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WHO may add gaming disorder as a mental health condition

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WHO may add gaming disorder as a mental health condition
WHO may add gaming disorder as a mental health condition. wikimedia common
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London, Dec 24, 2017: Are your kids addicted to video games? Beware, soon their behaviour might be classified as a mental health condition by the World Health Organisation (WHO),the media reported. For the first time, WHO is thinking of adding gaming disorder to its International Classification of Diseases (ICD), the New Scientist reported, earlier last week.

The ICD — a diagnostic manual that’s published by the WHO — was last updated 27 years ago, in 1990. The 11th edition of the manual is due in 2018, and will include gaming disorder as a serious health condition to be monitored. In the draft of the 11th version released by WHO, gaming disorder is described as “a pattern of persistent or recurrent gaming behaviour (‘digital gaming’ or ‘video-gaming’), which may be online (that is, over the internet) or offline”.

The draft currently lists a variety of behaviours that clinicians could use to determine if a person’s gaming has become a serious health condition. According to this draft, someone has gaming disorder if they have impaired control over gaming, in terms of frequency, intensity, duration, termination.

These people give increasing priority to gaming “to the extent that gaming takes precedence over other life interests”, and that they will continue gaming despite the occurrence of negative consequences. Further, in order for a diagnosis to be assigned, the behaviour of addiction to games should be evident over a period of at least 12 months.

“Health professionals need to recognise that gaming disorder may have serious health consequences,” Vladimir Poznyak, a member of the WHO’s Department of Mental Health and Substance Abuse, was quoted as saying to the Independent. “Most people who play video games don’t have a disorder, just like most people who drink alcohol don’t have a disorder either. However, in certain circumstances overuse can lead to adverse effects,” Poznyak added. (IANS)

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WHO Adds ‘Gaming Disorder’ In The List Of Mental Health Condition

Gaming disorder has been added to the section on addictive disorders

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WHO Added 'Gaming Disorder' In The List Of Mental Health Condition
WHO Added 'Gaming Disorder' In The List Of Mental Health Condition, pixabay

The World Health Organization (WHO) has now included “gaming disorder” as a mental health condition in its International Classification of Diseases (ICD).

The ICD, a diagnostic manual published by the WHO, was last updated in 1990 and its new edition, ICD-11, has included gaming disorder as a serious health condition that needs to be monitored.

“Gaming disorder has been added to the section on addictive disorders,” the WHO said in a statement.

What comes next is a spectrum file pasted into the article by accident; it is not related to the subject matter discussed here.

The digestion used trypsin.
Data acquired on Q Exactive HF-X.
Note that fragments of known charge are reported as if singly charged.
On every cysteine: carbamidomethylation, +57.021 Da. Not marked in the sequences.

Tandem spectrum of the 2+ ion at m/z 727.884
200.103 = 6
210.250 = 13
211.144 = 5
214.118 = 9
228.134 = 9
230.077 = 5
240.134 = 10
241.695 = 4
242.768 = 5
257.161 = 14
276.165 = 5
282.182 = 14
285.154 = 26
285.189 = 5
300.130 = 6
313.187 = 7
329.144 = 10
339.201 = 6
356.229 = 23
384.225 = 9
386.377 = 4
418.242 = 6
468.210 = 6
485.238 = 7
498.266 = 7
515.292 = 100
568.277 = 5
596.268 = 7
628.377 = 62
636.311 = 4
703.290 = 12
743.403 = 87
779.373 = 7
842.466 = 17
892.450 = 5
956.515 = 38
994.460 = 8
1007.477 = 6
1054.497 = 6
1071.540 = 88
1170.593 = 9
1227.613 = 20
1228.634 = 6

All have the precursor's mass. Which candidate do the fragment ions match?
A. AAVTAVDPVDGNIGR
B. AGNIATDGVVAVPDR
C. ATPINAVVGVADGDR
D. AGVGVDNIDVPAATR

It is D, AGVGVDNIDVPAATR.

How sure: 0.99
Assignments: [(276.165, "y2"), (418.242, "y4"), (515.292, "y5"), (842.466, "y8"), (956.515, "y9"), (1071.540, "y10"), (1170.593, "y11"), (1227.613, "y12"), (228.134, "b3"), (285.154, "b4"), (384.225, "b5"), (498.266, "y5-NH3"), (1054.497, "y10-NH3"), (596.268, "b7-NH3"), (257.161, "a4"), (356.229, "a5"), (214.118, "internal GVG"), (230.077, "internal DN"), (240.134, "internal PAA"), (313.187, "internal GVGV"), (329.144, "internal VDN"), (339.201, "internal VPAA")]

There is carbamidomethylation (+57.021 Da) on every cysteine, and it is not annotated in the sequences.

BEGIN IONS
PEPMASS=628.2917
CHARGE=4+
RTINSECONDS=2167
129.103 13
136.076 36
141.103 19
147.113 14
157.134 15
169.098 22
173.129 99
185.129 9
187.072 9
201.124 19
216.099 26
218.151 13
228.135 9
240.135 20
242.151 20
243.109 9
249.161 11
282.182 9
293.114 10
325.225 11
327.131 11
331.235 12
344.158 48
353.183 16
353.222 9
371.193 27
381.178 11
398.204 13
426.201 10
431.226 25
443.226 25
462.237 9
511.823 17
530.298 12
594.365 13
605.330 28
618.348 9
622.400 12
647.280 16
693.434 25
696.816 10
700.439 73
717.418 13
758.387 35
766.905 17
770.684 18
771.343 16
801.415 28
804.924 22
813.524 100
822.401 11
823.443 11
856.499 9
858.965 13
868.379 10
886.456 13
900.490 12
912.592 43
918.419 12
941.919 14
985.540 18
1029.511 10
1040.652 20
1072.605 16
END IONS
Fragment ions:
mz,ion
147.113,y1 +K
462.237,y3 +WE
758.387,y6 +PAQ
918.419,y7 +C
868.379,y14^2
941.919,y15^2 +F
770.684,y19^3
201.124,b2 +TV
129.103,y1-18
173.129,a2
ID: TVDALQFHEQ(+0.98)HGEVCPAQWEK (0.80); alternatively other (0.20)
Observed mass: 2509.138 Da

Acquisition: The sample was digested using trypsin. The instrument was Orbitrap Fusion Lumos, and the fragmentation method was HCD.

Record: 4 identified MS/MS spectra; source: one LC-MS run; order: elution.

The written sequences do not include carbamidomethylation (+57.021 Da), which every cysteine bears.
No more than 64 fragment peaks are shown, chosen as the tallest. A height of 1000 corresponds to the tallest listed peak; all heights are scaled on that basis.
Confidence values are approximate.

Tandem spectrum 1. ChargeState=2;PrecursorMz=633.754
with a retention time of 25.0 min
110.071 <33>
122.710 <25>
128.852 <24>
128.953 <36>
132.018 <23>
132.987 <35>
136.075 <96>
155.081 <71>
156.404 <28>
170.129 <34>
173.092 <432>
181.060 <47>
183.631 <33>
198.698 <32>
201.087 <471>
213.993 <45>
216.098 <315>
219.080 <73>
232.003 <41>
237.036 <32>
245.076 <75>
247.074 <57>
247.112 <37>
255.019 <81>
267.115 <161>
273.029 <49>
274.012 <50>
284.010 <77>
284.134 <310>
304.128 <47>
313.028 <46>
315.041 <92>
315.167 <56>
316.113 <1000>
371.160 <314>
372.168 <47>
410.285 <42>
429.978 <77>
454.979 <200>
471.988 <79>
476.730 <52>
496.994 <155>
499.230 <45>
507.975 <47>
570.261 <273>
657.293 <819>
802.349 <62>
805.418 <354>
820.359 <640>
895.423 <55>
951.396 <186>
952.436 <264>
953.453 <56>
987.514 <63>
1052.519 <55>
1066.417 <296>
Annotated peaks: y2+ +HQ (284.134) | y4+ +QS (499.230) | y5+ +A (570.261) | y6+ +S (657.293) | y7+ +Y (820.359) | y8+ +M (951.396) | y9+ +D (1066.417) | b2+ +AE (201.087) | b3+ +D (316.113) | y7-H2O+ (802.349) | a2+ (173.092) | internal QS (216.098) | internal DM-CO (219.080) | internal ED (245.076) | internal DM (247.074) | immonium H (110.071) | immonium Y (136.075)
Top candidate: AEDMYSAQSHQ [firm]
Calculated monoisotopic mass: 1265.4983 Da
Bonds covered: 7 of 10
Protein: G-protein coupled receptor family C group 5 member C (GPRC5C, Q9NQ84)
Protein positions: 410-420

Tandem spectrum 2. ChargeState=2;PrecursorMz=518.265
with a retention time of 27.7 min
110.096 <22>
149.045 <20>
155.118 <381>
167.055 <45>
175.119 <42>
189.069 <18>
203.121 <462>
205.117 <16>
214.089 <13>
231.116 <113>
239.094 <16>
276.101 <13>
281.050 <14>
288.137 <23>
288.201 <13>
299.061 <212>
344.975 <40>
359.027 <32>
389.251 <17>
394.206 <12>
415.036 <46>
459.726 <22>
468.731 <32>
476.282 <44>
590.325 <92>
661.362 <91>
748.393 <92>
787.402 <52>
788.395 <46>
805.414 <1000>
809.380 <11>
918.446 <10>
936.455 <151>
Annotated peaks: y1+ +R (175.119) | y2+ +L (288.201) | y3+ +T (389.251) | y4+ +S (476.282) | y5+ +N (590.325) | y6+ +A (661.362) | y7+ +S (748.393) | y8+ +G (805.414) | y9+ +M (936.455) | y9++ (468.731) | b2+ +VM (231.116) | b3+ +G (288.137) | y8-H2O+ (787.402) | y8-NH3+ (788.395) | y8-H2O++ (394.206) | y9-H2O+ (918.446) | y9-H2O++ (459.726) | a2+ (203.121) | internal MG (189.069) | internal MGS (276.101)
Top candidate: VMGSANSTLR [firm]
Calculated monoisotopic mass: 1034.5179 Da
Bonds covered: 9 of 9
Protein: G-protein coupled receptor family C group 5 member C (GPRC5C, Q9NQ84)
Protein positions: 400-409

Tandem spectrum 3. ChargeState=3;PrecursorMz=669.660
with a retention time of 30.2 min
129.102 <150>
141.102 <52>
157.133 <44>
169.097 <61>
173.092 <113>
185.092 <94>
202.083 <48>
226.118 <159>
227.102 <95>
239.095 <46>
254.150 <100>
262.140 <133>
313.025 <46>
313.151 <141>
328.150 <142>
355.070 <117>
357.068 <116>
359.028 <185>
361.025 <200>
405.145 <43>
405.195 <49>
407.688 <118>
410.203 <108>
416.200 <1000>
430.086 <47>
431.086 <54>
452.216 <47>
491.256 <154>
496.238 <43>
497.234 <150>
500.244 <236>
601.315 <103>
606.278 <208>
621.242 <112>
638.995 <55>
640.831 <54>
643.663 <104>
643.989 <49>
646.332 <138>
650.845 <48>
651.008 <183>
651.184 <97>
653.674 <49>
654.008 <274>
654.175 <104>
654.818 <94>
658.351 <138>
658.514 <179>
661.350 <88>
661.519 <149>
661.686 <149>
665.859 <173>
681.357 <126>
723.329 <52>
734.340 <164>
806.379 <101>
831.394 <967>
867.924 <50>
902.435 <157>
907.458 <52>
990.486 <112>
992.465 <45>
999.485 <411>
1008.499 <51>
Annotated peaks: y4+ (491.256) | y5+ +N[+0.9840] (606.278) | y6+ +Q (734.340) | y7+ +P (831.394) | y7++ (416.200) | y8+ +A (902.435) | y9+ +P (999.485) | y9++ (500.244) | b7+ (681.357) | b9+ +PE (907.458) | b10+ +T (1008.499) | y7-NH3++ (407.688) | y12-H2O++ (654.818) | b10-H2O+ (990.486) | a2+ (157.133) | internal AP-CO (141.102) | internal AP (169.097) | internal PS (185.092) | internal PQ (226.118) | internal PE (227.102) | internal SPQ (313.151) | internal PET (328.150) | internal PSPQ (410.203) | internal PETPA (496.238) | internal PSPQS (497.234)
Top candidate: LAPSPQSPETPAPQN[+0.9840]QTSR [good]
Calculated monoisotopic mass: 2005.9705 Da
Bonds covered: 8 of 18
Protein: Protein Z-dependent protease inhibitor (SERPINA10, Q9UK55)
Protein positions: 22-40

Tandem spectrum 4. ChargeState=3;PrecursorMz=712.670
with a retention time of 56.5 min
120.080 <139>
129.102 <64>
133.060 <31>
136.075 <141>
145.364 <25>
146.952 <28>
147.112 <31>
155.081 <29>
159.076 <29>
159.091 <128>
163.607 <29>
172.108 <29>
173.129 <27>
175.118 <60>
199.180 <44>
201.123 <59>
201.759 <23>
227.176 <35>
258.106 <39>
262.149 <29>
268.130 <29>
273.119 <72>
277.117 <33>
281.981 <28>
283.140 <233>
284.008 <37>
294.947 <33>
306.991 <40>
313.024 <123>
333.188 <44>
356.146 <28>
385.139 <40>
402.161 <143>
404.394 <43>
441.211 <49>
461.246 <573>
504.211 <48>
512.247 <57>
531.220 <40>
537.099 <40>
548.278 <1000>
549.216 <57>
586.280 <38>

This classification means health professionals and systems will be more “alerted to the existence of this condition” while boosting the possibility that “people who suffer from these conditions can get appropriate help”, Vladimir Poznyak, a member of the WHO’s Department of Mental Health and Substance Abuse, was quoted as telling the CNN.

“Millions of gamers around the world, even when it comes to the intense gaming, would never qualify as people suffering from gaming disorder,” he said, adding that the overall prevalence of this condition is “very low”.

“And let me emphasise that this is a clinical condition, and clinical diagnosis can be made only by health professionals which are properly trained to do that,” he noted.

The new ICD-11 is also able to better capture data regarding safety in healthcare, which means that unnecessary events that may harm health — such as unsafe workflows in hospitals — can be identified and reduced, the statement said.

It also includes new chapters, one on traditional medicine: although millions of people use traditional medicine worldwide, it has never been classified in this system.

children Playing game on Laptop
children Playing game on Laptop, Pixabya

Another new chapter on sexual health brings together conditions that were previously categorised in other ways (e.g. gender incongruence was listed under mental health conditions) or described differently.

ICD-11 will be presented at the World Health Assembly in May 2019 for adoption by member states, and will come into effect on January 1, 2022.

“ICD is a cornerstone of health information and ICD-11 will deliver an up-to-date view of the patterns of disease,” said Lubna Alansari, WHO’s Assistant Director-General (Health Metrics and Measurement).

The ICD is the foundation for identifying health trends and statistics worldwide, and contains around 55,000 unique codes for injuries, diseases and causes of death.

Gaming T.v
Gaming T.v, Pixabay

Also read: ASUS Expands its Gaming Laptop line-up in India

It provides a common language that allows health professionals to share health information across the globe. (IANS)